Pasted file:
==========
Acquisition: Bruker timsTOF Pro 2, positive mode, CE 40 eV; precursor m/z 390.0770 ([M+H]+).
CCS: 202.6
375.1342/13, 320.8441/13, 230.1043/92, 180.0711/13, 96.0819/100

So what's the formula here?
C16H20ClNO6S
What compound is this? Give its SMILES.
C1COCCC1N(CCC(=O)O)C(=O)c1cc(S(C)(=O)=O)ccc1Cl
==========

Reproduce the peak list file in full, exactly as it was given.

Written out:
Acquisition: Bruker timsTOF Pro 2, positive mode, CE 40 eV; precursor m/z 390.0770 ([M+H]+).
CCS: 202.6
375.1342/13, 320.8441/13, 230.1043/92, 180.0711/13, 96.0819/100

So what's the formula here?
C16H20ClNO6S
What compound is this? Give its SMILES.
C1COCCC1N(CCC(=O)O)C(=O)c1cc(S(C)(=O)=O)ccc1Cl